• CLIMATE JUSTICE FELLOW
    High Country News, an award-winning magazine covering the communities and environment of the Western United States, seeks applicants for a climate justice fellowship. The fellowship...
  • YELLOWSTONE TREASURES: THE TRAVELER'S COMPANION TO THE NATIONAL PARK
    Dreaming of a trip to Yellowstone Park? This book makes you the tour guide for your group! Janet Chapple shares plenty of history anecdotes and...
  • OLIVERBRANCH CONSULTING
    Non-Profit Management Professional specializing in Transitional Leadership, Strategic Collaborations, Communications and Grant Management/Writing.
  • SAGE GROUSE CCAA COORDINATOR
    The Powder Basin Watershed Council, headquartered in Baker City, Oregon, seeks a full-time Sage Grouse CCAA Coordinator. This position is part of a collaborative effort...
  • MARKETING COMMUNICATIONS MANAGER
    High Country News, an award-winning media organization covering the communities and environment of the Western United States, seeks a Marketing Communications Manager to join our...
  • EXECUTIVE DIRECTOR - OKANOGAN LAND TRUST
    Executive Director, Okanogan Land Trust Position Announcement Do you enjoy rural living, wild places, family farms, challenging politics, and big conservation opportunities? Do you have...
  • GREAT VIEWS, SMALL FOOTPRINT
    Close to town but with a secluded feel, this eco-friendly home includes solar panels, a graywater reuse system, tankless hot water, solar tubes, and rainwater...
  • EXECUTIVE DIRECTOR
    Powder River Basin Resource Council, a progressive non-profit conservation organization based in Sheridan, Wyoming, seeks an Executive Director, preferably with grassroots organizing experience, excellent communication...
  • COMMUNITY ORGANIZER- NORTHERN PLAINS RESOURCE COUNCIL
    Organize with Northern Plains Resource Council to protect Montana's water quality, family farms and ranches, & unique quality of life. Starts $35.5k. Apply now- northernplains.org/careers
  • BEAUTIFUL, AUTHENTIC LIVE YULE LOG CENTERPIECE
    - beautiful 12" yule log made from holly wood, live fragrant firs, rich green and white holly, pinecones and red berries. $78 includes shipping. Our...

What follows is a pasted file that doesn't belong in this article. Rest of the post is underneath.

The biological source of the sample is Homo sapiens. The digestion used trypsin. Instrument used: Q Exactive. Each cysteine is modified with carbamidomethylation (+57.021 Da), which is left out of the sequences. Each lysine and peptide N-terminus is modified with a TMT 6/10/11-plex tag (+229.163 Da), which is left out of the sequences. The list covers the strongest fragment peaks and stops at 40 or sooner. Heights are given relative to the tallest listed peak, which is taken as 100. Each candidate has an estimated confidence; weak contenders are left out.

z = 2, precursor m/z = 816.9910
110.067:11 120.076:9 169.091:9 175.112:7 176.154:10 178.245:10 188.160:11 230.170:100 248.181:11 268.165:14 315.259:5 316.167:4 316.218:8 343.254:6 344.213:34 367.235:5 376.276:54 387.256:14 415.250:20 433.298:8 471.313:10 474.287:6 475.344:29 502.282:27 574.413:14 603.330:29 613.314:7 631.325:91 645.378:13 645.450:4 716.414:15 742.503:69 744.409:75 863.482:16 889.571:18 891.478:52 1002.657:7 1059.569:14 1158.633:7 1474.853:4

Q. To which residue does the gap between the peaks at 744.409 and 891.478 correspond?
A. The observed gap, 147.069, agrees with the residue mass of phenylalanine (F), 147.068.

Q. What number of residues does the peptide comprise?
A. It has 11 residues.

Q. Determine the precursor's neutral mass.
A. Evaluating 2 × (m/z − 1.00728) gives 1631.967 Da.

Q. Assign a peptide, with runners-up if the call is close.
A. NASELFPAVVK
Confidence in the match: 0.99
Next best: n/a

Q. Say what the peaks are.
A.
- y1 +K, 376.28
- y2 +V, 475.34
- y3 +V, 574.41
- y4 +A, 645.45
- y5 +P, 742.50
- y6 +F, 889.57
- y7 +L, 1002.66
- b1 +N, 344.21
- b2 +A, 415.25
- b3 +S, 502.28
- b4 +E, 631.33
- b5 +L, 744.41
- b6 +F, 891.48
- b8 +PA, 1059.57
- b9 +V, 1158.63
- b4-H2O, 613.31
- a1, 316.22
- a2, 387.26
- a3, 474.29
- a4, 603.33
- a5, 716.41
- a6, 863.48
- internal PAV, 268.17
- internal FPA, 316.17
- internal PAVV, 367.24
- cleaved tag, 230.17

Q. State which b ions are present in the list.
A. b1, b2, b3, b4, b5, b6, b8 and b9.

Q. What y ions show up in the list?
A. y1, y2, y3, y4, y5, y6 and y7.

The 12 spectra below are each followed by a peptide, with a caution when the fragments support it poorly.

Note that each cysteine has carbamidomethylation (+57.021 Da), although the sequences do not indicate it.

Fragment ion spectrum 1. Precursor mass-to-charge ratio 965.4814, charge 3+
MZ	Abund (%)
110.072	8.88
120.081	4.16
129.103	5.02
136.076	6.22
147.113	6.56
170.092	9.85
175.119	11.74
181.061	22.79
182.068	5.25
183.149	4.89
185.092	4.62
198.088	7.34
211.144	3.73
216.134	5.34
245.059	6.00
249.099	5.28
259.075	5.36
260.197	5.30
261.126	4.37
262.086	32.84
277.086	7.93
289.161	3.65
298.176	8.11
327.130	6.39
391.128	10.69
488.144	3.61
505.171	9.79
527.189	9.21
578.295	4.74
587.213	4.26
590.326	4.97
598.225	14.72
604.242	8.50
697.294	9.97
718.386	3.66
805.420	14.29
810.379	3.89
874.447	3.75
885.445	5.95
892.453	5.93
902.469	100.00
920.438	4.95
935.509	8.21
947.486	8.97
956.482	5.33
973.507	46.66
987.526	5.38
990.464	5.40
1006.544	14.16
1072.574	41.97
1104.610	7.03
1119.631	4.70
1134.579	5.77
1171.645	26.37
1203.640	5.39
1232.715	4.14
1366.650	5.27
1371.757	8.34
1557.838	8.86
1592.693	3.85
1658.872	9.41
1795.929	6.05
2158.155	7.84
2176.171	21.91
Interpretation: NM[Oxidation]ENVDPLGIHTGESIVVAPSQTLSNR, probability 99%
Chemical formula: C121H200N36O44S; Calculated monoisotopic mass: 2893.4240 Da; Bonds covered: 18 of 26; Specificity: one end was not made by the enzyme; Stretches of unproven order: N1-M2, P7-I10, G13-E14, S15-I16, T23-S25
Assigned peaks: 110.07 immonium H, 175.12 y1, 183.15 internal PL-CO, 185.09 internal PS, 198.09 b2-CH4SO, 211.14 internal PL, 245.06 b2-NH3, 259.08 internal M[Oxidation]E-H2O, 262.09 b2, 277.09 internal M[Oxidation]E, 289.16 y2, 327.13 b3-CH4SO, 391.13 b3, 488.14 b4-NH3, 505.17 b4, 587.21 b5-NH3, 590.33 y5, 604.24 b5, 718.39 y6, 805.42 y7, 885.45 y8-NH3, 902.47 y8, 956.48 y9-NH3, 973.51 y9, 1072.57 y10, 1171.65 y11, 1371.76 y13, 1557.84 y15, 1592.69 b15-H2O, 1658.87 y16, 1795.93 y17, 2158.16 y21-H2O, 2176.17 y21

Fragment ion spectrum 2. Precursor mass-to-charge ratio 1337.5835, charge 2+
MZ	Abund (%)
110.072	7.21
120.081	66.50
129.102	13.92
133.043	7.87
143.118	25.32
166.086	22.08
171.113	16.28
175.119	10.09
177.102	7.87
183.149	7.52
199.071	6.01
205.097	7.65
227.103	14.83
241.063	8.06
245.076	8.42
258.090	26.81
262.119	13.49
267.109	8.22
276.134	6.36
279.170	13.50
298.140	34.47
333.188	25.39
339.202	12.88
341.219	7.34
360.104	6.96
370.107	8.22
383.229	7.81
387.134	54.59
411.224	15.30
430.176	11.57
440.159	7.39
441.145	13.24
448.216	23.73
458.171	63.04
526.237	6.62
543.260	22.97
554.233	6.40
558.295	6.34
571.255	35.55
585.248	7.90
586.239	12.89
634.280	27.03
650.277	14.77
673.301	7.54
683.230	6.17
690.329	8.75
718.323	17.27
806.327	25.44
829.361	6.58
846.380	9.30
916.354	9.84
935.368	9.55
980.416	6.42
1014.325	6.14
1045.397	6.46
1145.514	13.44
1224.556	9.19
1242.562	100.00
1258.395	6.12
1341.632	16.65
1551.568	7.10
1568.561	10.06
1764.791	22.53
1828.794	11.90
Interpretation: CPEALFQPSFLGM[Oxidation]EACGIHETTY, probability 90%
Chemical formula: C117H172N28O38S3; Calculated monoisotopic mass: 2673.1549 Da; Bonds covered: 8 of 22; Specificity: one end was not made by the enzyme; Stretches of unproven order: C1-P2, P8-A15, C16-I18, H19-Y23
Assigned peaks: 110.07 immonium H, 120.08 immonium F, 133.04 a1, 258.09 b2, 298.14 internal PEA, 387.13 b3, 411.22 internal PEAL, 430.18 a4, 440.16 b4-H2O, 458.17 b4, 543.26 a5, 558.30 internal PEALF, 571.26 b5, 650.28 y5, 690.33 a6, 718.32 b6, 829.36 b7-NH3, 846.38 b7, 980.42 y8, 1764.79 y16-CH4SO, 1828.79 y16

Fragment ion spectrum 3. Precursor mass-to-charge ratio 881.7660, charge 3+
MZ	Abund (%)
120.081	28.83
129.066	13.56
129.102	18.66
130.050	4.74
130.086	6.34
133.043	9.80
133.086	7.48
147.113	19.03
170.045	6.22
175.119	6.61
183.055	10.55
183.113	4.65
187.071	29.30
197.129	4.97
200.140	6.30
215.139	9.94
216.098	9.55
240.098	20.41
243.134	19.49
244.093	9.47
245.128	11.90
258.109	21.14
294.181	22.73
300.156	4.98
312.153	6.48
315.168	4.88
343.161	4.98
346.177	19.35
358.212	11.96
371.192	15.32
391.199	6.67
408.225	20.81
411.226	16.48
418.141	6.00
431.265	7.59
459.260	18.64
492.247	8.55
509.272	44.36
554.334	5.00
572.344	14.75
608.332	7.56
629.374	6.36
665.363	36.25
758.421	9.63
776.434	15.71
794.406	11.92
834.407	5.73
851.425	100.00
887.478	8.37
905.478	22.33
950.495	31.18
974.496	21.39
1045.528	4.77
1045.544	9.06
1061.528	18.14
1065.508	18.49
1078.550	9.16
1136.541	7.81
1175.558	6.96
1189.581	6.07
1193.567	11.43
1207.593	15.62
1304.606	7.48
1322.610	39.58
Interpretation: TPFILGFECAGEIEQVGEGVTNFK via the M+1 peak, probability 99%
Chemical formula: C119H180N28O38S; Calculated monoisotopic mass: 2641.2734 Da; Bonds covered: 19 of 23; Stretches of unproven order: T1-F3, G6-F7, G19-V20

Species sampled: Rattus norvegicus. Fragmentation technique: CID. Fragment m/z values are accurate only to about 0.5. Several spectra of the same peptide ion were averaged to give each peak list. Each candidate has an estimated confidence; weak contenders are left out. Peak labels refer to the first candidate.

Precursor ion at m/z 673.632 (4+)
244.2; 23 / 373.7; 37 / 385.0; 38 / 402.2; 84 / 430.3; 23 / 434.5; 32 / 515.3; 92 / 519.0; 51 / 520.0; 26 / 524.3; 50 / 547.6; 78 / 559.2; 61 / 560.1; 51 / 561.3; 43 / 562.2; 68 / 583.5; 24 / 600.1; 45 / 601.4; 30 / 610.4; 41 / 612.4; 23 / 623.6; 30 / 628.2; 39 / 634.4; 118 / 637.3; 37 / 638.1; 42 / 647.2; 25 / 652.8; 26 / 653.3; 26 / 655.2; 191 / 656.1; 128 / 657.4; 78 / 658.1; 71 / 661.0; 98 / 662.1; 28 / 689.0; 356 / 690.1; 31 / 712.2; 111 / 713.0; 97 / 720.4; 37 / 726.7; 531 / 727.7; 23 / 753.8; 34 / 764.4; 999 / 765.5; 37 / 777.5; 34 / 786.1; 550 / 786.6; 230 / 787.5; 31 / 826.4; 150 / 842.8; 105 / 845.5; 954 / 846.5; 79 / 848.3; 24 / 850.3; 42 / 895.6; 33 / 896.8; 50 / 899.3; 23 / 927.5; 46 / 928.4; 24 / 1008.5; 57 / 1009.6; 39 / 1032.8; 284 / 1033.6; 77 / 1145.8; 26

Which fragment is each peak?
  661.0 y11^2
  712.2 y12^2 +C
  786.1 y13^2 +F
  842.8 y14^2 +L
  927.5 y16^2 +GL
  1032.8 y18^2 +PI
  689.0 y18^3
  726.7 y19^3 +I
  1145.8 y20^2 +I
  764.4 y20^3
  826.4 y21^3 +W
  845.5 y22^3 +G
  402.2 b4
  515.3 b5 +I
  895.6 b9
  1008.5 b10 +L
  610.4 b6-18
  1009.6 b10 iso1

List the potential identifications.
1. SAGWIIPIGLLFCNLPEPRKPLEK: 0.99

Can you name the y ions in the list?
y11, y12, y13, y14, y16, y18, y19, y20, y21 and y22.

• CRAZY HORSE MEMORIAL DIRECTOR OF PROGRAMS FOR THE INDIAN UNIVERSITY OF NORTH AMERICA
    Crazy Horse Memorial, in the Black Hills of South Dakota, is currently accepting applications and nominations for the Director of Programs for The Indian University...
  • CRAZY HORSE MEMORIAL® MANAGER OF RESIDENCE LIFE FOR THE INDIAN UNIVERSITY OF NORTH AMERICA®
    Crazy Horse Memorial is currently accepting applications for the Manager of Residence Life for The Indian University of North America. This position is responsible for...
  • EXECUTIVE DIRECTOR
    Are you an art lover who dreams of living in the mountains? Is fundraising second nature to you? Do you have experience managing creative people?...
  • LENDER OWNED FIX & FLIP
    2 houses on 37+ acres. Gated subdivision, Penrose Colorado. $400k. Possible lender financing. Bob Kunkler Brokers Welcome.
  • HISTORIC LODGE AND RESTAURANT - FULLY EQUIPPED
    Built in 1901, The Crazy Mountain Inn has 11 guest rooms in a town-center building on 7 city lots (.58 acres). The inn and restaurant...
  • POLLINATOR OASIS
    Seeking an experienced, hardworking partner to help restore a desert watershed/wetland while also creating a pollinator oasis at the mouth of an upland canyon. Compensation:...
  • ELLIE SAYS IT'S SAFE! A GUIDE DOG'S JOURNEY THROUGH LIFE
    by Don Hagedorn. A story of how lives of the visually impaired are improved through the love and courage of guide dogs. Available on Amazon.
  • COMING TO TUCSON?
    Popular vacation house, furnished, 2 bed/1 bath, yard, dog-friendly. Lee at [email protected] or 520-791-9246.